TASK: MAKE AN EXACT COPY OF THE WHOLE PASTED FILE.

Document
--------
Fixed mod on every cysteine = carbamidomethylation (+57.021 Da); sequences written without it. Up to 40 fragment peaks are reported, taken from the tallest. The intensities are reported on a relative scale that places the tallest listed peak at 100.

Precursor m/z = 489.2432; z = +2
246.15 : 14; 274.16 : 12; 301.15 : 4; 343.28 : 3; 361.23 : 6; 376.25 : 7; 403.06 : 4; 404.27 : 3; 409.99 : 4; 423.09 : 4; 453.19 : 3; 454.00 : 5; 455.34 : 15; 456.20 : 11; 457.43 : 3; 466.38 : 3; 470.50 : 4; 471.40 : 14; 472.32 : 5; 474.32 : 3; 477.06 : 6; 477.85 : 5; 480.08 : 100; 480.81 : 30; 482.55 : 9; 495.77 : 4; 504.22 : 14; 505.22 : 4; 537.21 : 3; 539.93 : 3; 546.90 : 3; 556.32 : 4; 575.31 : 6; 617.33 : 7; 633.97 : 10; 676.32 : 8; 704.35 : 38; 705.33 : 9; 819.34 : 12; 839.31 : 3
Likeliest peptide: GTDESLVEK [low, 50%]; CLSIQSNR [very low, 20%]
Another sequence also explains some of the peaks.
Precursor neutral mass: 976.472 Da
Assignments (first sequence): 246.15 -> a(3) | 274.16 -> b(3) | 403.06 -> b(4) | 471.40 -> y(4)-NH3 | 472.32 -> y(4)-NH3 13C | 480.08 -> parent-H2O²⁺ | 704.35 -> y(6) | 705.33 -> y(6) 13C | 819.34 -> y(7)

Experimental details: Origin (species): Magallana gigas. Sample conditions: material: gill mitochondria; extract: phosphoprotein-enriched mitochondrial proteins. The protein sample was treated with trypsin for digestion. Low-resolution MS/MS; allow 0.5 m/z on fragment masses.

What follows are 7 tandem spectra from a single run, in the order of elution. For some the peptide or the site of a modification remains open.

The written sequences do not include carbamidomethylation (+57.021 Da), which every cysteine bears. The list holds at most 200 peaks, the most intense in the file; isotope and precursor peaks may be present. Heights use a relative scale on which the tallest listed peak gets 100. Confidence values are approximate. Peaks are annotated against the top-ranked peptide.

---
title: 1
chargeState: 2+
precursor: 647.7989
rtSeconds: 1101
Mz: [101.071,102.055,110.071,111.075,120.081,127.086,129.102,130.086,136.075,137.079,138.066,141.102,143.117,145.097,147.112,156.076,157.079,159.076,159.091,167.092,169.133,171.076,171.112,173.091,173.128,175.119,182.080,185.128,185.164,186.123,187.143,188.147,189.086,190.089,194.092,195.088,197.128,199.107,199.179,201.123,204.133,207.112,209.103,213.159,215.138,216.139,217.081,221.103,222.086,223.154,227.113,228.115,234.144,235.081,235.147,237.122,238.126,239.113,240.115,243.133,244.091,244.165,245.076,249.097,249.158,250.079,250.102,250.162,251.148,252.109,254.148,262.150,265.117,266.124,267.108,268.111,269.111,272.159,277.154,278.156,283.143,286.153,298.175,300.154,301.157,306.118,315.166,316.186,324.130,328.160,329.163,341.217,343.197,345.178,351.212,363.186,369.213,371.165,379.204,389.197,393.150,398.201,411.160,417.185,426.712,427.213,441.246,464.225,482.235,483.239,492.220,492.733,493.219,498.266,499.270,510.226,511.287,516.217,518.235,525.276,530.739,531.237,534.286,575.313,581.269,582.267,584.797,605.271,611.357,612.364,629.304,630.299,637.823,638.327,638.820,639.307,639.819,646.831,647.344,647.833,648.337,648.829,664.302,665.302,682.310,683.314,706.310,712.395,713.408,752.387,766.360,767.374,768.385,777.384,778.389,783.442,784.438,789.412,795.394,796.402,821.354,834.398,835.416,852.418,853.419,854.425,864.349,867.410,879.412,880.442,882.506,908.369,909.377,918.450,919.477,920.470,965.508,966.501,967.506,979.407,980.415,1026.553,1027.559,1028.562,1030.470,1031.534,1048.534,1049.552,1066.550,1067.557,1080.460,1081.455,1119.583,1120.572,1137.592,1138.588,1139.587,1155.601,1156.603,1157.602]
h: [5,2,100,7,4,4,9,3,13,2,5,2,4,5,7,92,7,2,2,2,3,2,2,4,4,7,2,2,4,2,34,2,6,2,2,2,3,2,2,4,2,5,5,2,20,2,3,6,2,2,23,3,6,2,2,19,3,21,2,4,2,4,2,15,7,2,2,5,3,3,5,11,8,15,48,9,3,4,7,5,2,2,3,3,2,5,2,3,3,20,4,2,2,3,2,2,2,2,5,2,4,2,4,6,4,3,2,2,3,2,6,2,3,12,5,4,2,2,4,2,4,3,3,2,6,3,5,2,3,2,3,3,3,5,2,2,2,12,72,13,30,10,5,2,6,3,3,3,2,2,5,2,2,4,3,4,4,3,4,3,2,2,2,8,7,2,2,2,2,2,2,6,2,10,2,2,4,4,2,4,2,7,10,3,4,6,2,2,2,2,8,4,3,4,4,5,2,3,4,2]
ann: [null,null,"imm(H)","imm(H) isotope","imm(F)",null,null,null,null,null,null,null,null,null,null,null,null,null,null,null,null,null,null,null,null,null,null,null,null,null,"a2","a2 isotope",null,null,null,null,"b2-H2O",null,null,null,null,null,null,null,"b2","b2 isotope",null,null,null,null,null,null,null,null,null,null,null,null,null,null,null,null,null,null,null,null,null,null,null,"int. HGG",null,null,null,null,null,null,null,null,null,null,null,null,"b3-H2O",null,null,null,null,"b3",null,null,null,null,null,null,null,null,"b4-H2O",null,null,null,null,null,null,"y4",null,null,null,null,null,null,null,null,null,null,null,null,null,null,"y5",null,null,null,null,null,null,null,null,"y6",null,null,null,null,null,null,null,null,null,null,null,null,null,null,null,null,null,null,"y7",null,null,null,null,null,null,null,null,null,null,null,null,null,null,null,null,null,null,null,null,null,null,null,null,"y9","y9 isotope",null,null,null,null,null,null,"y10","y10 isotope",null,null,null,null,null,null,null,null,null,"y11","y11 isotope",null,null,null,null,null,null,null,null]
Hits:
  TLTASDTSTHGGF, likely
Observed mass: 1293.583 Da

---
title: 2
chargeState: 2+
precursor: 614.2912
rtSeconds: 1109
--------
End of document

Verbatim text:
Fixed mod on every cysteine = carbamidomethylation (+57.021 Da); sequences written without it. Up to 40 fragment peaks are reported, taken from the tallest. The intensities are reported on a relative scale that places the tallest listed peak at 100.

Precursor m/z = 489.2432; z = +2
246.15 : 14; 274.16 : 12; 301.15 : 4; 343.28 : 3; 361.23 : 6; 376.25 : 7; 403.06 : 4; 404.27 : 3; 409.99 : 4; 423.09 : 4; 453.19 : 3; 454.00 : 5; 455.34 : 15; 456.20 : 11; 457.43 : 3; 466.38 : 3; 470.50 : 4; 471.40 : 14; 472.32 : 5; 474.32 : 3; 477.06 : 6; 477.85 : 5; 480.08 : 100; 480.81 : 30; 482.55 : 9; 495.77 : 4; 504.22 : 14; 505.22 : 4; 537.21 : 3; 539.93 : 3; 546.90 : 3; 556.32 : 4; 575.31 : 6; 617.33 : 7; 633.97 : 10; 676.32 : 8; 704.35 : 38; 705.33 : 9; 819.34 : 12; 839.31 : 3
Likeliest peptide: GTDESLVEK [low, 50%]; CLSIQSNR [very low, 20%]
Another sequence also explains some of the peaks.
Precursor neutral mass: 976.472 Da
Assignments (first sequence): 246.15 -> a(3) | 274.16 -> b(3) | 403.06 -> b(4) | 471.40 -> y(4)-NH3 | 472.32 -> y(4)-NH3 13C | 480.08 -> parent-H2O²⁺ | 704.35 -> y(6) | 705.33 -> y(6) 13C | 819.34 -> y(7)

Experimental details: Origin (species): Magallana gigas. Sample conditions: material: gill mitochondria; extract: phosphoprotein-enriched mitochondrial proteins. The protein sample was treated with trypsin for digestion. Low-resolution MS/MS; allow 0.5 m/z on fragment masses.

What follows are 7 tandem spectra from a single run, in the order of elution. For some the peptide or the site of a modification remains open.

The written sequences do not include carbamidomethylation (+57.021 Da), which every cysteine bears. The list holds at most 200 peaks, the most intense in the file; isotope and precursor peaks may be present. Heights use a relative scale on which the tallest listed peak gets 100. Confidence values are approximate. Peaks are annotated against the top-ranked peptide.

---
title: 1
chargeState: 2+
precursor: 647.7989
rtSeconds: 1101
Mz: [101.071,102.055,110.071,111.075,120.081,127.086,129.102,130.086,136.075,137.079,138.066,141.102,143.117,145.097,147.112,156.076,157.079,159.076,159.091,167.092,169.133,171.076,171.112,173.091,173.128,175.119,182.080,185.128,185.164,186.123,187.143,188.147,189.086,190.089,194.092,195.088,197.128,199.107,199.179,201.123,204.133,207.112,209.103,213.159,215.138,216.139,217.081,221.103,222.086,223.154,227.113,228.115,234.144,235.081,235.147,237.122,238.126,239.113,240.115,243.133,244.091,244.165,245.076,249.097,249.158,250.079,250.102,250.162,251.148,252.109,254.148,262.150,265.117,266.124,267.108,268.111,269.111,272.159,277.154,278.156,283.143,286.153,298.175,300.154,301.157,306.118,315.166,316.186,324.130,328.160,329.163,341.217,343.197,345.178,351.212,363.186,369.213,371.165,379.204,389.197,393.150,398.201,411.160,417.185,426.712,427.213,441.246,464.225,482.235,483.239,492.220,492.733,493.219,498.266,499.270,510.226,511.287,516.217,518.235,525.276,530.739,531.237,534.286,575.313,581.269,582.267,584.797,605.271,611.357,612.364,629.304,630.299,637.823,638.327,638.820,639.307,639.819,646.831,647.344,647.833,648.337,648.829,664.302,665.302,682.310,683.314,706.310,712.395,713.408,752.387,766.360,767.374,768.385,777.384,778.389,783.442,784.438,789.412,795.394,796.402,821.354,834.398,835.416,852.418,853.419,854.425,864.349,867.410,879.412,880.442,882.506,908.369,909.377,918.450,919.477,920.470,965.508,966.501,967.506,979.407,980.415,1026.553,1027.559,1028.562,1030.470,1031.534,1048.534,1049.552,1066.550,1067.557,1080.460,1081.455,1119.583,1120.572,1137.592,1138.588,1139.587,1155.601,1156.603,1157.602]
h: [5,2,100,7,4,4,9,3,13,2,5,2,4,5,7,92,7,2,2,2,3,2,2,4,4,7,2,2,4,2,34,2,6,2,2,2,3,2,2,4,2,5,5,2,20,2,3,6,2,2,23,3,6,2,2,19,3,21,2,4,2,4,2,15,7,2,2,5,3,3,5,11,8,15,48,9,3,4,7,5,2,2,3,3,2,5,2,3,3,20,4,2,2,3,2,2,2,2,5,2,4,2,4,6,4,3,2,2,3,2,6,2,3,12,5,4,2,2,4,2,4,3,3,2,6,3,5,2,3,2,3,3,3,5,2,2,2,12,72,13,30,10,5,2,6,3,3,3,2,2,5,2,2,4,3,4,4,3,4,3,2,2,2,8,7,2,2,2,2,2,2,6,2,10,2,2,4,4,2,4,2,7,10,3,4,6,2,2,2,2,8,4,3,4,4,5,2,3,4,2]
ann: [null,null,"imm(H)","imm(H) isotope","imm(F)",null,null,null,null,null,null,null,null,null,null,null,null,null,null,null,null,null,null,null,null,null,null,null,null,null,"a2","a2 isotope",null,null,null,null,"b2-H2O",null,null,null,null,null,null,null,"b2","b2 isotope",null,null,null,null,null,null,null,null,null,null,null,null,null,null,null,null,null,null,null,null,null,null,null,"int. HGG",null,null,null,null,null,null,null,null,null,null,null,null,"b3-H2O",null,null,null,null,"b3",null,null,null,null,null,null,null,null,"b4-H2O",null,null,null,null,null,null,"y4",null,null,null,null,null,null,null,null,null,null,null,null,null,null,"y5",null,null,null,null,null,null,null,null,"y6",null,null,null,null,null,null,null,null,null,null,null,null,null,null,null,null,null,null,"y7",null,null,null,null,null,null,null,null,null,null,null,null,null,null,null,null,null,null,null,null,null,null,null,null,"y9","y9 isotope",null,null,null,null,null,null,"y10","y10 isotope",null,null,null,null,null,null,null,null,null,"y11","y11 isotope",null,null,null,null,null,null,null,null]
Hits:
  TLTASDTSTHGGF, likely
Observed mass: 1293.583 Da

---
title: 2
chargeState: 2+
precursor: 614.2912
rtSeconds: 1109